News Diminishing Returns Force Cow-Calf Producers To Rethink Production

Diminishing Returns Force Cow-Calf Producers To Rethink Production

Diminishing Returns Force Cow-Calf Producers To Rethink Production
May 23, 2008 |

When the phone rings on Perry Mobley’s desk these days, he knows it’s very likely a cow-calf producer wanting to know one thing: “How are we going to make it with $4 a gallon diesel fuel, $7 a bushel corn and $700 a ton fertilizer?”Mobley, director of the Alabama Farmers Federation’s Beef and Hay and Forage Divisions, admits he doesn’t have an answer — at least not an easy one.”The model for the cattle industry was built on cheap corn and cheap fuel, but the model is broken,” said Mobley. “I don’t think we’ll ever see $2.50 a bushel corn and $1.50 a gallon diesel fuel again.”Neither does Dr. Walt Prevatt, Auburn University professor and Extension economist, who says the three F’s — fuel, feed and fertilizer — have become a triple threat to the state’s cow-calf operators, and could very well force some out of business.What’s more, Prevatt says the outlook is just as dire — maybe even moreso — for pork and poultry producers.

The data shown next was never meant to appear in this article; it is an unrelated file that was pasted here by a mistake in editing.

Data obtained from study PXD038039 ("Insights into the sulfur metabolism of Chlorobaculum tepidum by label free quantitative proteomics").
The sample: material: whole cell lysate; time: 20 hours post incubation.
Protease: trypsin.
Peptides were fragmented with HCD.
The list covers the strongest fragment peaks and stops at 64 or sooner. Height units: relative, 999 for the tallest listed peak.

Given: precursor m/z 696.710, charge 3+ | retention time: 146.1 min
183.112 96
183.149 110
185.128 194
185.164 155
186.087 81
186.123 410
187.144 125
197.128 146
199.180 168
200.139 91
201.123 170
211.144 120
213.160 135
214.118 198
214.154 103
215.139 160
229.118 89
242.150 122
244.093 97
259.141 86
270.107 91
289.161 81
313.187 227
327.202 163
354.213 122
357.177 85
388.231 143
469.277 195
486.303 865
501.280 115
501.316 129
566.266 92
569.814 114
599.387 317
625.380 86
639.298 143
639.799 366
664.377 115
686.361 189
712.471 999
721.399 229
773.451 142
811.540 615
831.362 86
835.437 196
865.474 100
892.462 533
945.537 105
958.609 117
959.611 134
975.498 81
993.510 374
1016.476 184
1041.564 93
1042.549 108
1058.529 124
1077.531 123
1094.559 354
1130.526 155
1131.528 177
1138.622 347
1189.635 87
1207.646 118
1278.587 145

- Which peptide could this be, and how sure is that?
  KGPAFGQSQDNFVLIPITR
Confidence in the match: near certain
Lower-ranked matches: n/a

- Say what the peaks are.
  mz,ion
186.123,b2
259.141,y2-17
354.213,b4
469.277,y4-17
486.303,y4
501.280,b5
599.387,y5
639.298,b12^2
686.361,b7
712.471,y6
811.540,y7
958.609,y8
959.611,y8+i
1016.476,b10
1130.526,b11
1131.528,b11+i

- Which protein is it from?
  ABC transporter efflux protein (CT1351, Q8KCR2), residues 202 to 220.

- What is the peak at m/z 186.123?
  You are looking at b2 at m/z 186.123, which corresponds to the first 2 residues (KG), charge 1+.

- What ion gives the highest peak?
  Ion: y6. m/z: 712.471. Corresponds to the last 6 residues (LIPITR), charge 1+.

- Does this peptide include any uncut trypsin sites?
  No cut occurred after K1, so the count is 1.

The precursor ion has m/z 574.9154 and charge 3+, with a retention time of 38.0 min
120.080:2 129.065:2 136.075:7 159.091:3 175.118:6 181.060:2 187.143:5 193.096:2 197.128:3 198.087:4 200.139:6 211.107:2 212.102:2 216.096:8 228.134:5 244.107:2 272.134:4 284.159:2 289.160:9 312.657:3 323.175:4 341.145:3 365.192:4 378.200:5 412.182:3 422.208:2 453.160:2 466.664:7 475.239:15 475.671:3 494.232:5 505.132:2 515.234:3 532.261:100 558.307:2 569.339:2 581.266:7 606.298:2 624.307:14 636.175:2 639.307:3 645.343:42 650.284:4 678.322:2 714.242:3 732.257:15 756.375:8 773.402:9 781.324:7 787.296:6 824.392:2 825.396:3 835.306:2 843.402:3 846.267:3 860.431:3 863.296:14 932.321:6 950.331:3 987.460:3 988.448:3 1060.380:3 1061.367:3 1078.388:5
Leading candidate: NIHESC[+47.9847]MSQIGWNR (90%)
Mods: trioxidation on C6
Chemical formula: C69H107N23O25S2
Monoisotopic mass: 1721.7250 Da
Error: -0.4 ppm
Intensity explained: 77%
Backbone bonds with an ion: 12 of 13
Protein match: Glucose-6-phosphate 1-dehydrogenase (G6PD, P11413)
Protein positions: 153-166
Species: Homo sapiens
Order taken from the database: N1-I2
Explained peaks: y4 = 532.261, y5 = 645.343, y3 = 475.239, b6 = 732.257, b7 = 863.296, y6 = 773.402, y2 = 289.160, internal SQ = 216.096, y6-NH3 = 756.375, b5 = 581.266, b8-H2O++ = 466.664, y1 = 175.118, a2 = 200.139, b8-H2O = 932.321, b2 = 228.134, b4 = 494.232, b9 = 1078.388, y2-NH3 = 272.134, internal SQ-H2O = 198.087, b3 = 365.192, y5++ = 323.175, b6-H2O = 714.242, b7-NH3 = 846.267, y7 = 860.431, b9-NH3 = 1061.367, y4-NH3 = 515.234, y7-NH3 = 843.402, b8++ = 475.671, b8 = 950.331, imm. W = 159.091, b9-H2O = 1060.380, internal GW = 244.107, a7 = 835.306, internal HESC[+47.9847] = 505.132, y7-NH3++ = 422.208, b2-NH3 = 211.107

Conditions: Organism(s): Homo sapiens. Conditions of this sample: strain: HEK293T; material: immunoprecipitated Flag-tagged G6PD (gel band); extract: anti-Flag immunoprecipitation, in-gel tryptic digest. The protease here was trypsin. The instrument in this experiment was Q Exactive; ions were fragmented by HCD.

“I’m not trying to paint an extreme picture here,” Prevatt said. “It’s real, and it’s going to impact the industry. We thought the droughts of the last two years were bad, but this is going to be a lot tougher.”Prevatt predicts a continuing decline in market prices with cow-calf producers seeing prices 5 to 10 percent lower. “That’s a significant hit,” said Prevatt. “That would be somewhere between $25 to $50 cheaper per calf. For someone with 100 head, that’s $2,500 to $5,000 less revenue than they would normally realize in 2008.”On top of the diminishing revenue, Prevatt said, cow-calf producers will see production costs soar as much as $7,500 to $12,500 per 100 head.”The high cost of feed has hit the people who are feeding cattle really hard, and they’re the ones who are going to dictate what calves bring because they are the ones who’ll wind up with them in the end,” said Tim Tucker of Monroeville, chairman of the Federation’s State Beef Committee. “As for myself, I can’t believe it’s not already worse than it is. I hear folks saying that it’s going to bounce back, but I don’t see any bouncing anytime soon.”Neither do Ray and Delle Bean who run a cow-calf and poultry operation on the rolling farmland of Calhoun County. “Delle and I don’t see any profit at all in the beef industry for the next two years,” said Ray, adding that he’s already decreased his usual 300-head herd to 200 due to the drought and will likely further reduce the herd. “If I can’t produce enough hay with what (poultry) litter I have, we’ll drop our numbers down to cover that because the profit’s just not there to buy feed. We just can’t do it.”So what happened?”You can’t blame the corn farmer. You can’t blame the soybean farmer,” said Mobley. “Everybody in agriculture is hurting right now.” “The pork industry actually has it worse than we do because their production is 10 percent ahead of last year, and poultry is 6 percent ahead,” said Prevatt. “So, we’re feeding more animals and further stretching the grain stock.”Prevatt says the situation is due to several factors: A drought in Australia, increased pork and poultry production, an energy initiative that nudged up grain prices, reduced grain stocks in other parts of the world, China doubling its per capita meat consumption since 1990 and a weakening dollar which knocked an already precarious trade balance out of whack. “It is not a market correction,” said Prevatt. “We are in a new production era. These energy initiatives are good through 2012, so these higher grain prices are not going to go away. What we are going to have to do is adjust our production system so that we can get back to a profitable situation.”For decades, that “production system” for Southeastern cow-calf producers has worked like this: Ship the cattle to the corn for fattening and harvest. But lately, transportation costs have turned that system upside down, making it cheaper to bring the corn to the cattle. Trouble is, there are few packing houses to harvest Southeastern cattle, and the price of feed remains high regardless of where the cattle are feeding.Mobley says this “new production era,” as Prevatt calls it, calls for rethinking how Alabama cattlemen have always done business. “We’ve got to figure out how to be more efficient producers because we are at a great competitive disadvantage as far as transportation,” said Mobley. “We’ve got to figure out how to put more efficient weight gain on cattle for longer periods of time using forage crops, but we’ve got to be able to do that without using a lot of commercial fertilizer because the cost of that has doubled in the last year.””I don’t think we need to move to a different breed of cattle,” Mobley added. “We just need to select cattle that will perform as well on grass as they will on a concentrated feed ration. We need to utilize legumes in our pasture mixes so we don’t have to rely so heavily on commercial nitrogen.”Mobley and Prevatt both say that the time may be ripe for Alabama farmers and ranchers to focus on the grass-fed beef industry. “We need to emphasize more grass rather than grain,” said Prevatt. “Rather than carrying one cow to every two acres, we’re probably going to have to carry a cow to every three acres.””We all like to see that roly-poly, fat, slick, pretty animal you envision when you eat a steak with good marbling,” said Bean. “But it’s not going to happen on grass. It’s going to take some learning on my part. We’ve tried some beef on grass, but it wasn’t finished the way it needs to be. But we’re going to have to do something different or we’re not going to be in business much longer.”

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